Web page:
XML's growing pains
XML 1.0 was developed by a roundtable of SGML veterans, the worthy founding elders of the phenomenon that XML has become. The result of their initial burst of energy was the first generation of XML technologies. The elders always said that XML 1.0 was but one part of a foundational trio comprising XML Core (syntax), XML Stylesheets and XML Linking, but it didn't take long for things to spiral out of control.
Some influential early voices wanted vocabulary namespace capabilities, so XML Namespaces were born. The effects of namespaces combined with other considerations to drive the development of an XML schema language to supersede DTDs, so W3C XML Schemas (WXS) were born. The programming folk wanted a standardized API for XML, so DOM was born. The Stylesheet activity split into two groups: one to create an XML transformation language and another to develop a presentation semantics language, so XPath, XSLT and XSL-FO were born. The needs for linking diversified, so XML Base, XInclude, XPointer and XLink were born. People argued that a basic data model was needed to try to make some sense of it all, so the XML Infoset was born.
Despite this unexpected, banyan tree-like growth in W3C specifications, the first XML generation was a sure success. For this, we can thank that generation's stars: XML 1.0, XPath 1.0 and XSLT 1.0. Many of the rest of this generation were deeply flawed by either fundamental architectural problems (DOM, XLink), subtleties that ended up propagating complexity (Namespaces), or just innate complexity (WXS).
The seeds of trouble laid by the initial growth of XML specs have sprouted into a very troubled second generation. Burgeoning complexity is already a worry, and now it's quite out of control. Even the concise versions of XQuery 1.0, XPath 2.0 and XSLT 2.0 are dictionary-sized tomes. DOM, currently up to "Level 3," has enough facets and nuances to entertain a legal clerk.
XML 1.1 is not really much more complex than its forbear, but it has run into problems reconciling its benefits (improved markup support for some language communities) and the inevitably huge costs of any version bump in XML core syntax. A much-disparaged change in the definition of white space, which accommodated IBM mainframe users, didn't help matters.
The second generation of specs really has no stars, and I don't foresee any emerging anytime soon. WXS 1.1, for instance, promises to be a minor tweak of the original, addressing none of the problems of 1.0's rigid complexity. But maybe the lack of stars is a good thing. Many have argued that the second generation has tramped too eagerly on the heels of the first, and that we all could have used breathing room in order to allow industry practice and experience to chart out subsequent specifications with better clarity and perspective.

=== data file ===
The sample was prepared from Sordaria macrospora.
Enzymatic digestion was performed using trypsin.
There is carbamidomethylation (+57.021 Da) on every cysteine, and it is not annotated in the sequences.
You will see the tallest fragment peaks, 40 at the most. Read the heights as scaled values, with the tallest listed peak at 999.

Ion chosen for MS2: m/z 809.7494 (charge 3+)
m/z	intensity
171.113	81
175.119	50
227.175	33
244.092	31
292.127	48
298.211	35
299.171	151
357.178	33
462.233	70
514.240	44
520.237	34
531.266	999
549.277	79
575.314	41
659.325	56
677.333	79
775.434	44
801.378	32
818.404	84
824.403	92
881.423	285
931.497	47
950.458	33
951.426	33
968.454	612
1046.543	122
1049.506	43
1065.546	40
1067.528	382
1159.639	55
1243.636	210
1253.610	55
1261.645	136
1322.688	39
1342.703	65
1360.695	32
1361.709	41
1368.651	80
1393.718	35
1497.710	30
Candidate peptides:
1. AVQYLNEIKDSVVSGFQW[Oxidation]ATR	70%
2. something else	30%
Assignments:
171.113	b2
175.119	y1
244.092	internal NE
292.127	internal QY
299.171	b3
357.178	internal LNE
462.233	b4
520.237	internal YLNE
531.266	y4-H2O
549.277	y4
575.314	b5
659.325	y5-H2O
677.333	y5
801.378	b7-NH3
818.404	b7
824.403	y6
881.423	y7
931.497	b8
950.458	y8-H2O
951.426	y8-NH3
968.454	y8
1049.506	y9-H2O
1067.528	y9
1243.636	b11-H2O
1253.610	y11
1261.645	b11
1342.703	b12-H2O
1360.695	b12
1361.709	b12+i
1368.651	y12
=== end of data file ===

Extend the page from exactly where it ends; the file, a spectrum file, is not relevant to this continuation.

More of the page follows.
Many highlight the fact that the stars of the first generation were the work of relatively small groups, such as the elders of XML 1.0 itself, and that the second generation is characterized by enormous committees. XML's success means high stakes for software vendors in trying to write their strategies into the most prominent XML specifications. This swells the committees and leads to the compounding of ugly compromises, sometimes clearing the way for the very vendors who caused the problem to distance themselves from the flawed result.
It's possible that the next successful generation of XML technology will not even come from the W3C. One group serving (modest) notice of a challenge is the working group for ISO Document Schema Definition Languages (DSDL). This is a small group, featuring some of the great elders of XML's first generation, and developing what is ostensibly a composite standard for expressing XML schema. But the standard really serves more as an overall alternate strategy in XML's development. It takes individual specifications from expert individuals or small groups, each of which addresses a very well-defined and well-bounded problem domain. In this way, it avoids rigid complexity within each specification while providing the power to address complex problems. Some parts of DSDL, including RELAX NG and Schematron, already have traction on their own, but most parts are still works in progress. DSDL certainly adds up to a very promising framework that could easily steal the XML show if W3C work continues on its present course.
I don't think XML's growing pains are a cause for alarm for users and developers just yet. There is always the brilliant first generation to fall back on. So, stick with XML 1.0, XPath 1.0 and XSLT 1.0 until you need benefits of the various 1.1s and 2.0s so badly that you can tolerate their great cost. Don't just assume it's better to gravitate to the higher version number. With practice and experience, the XML community will eventually clean house, and probably bring about the next great generation of XML technology.
Uche Ogbuji is a consultant and co-founder
at Fourthought Inc. in Boulder, Colo.
He may be contacted at email@example.com.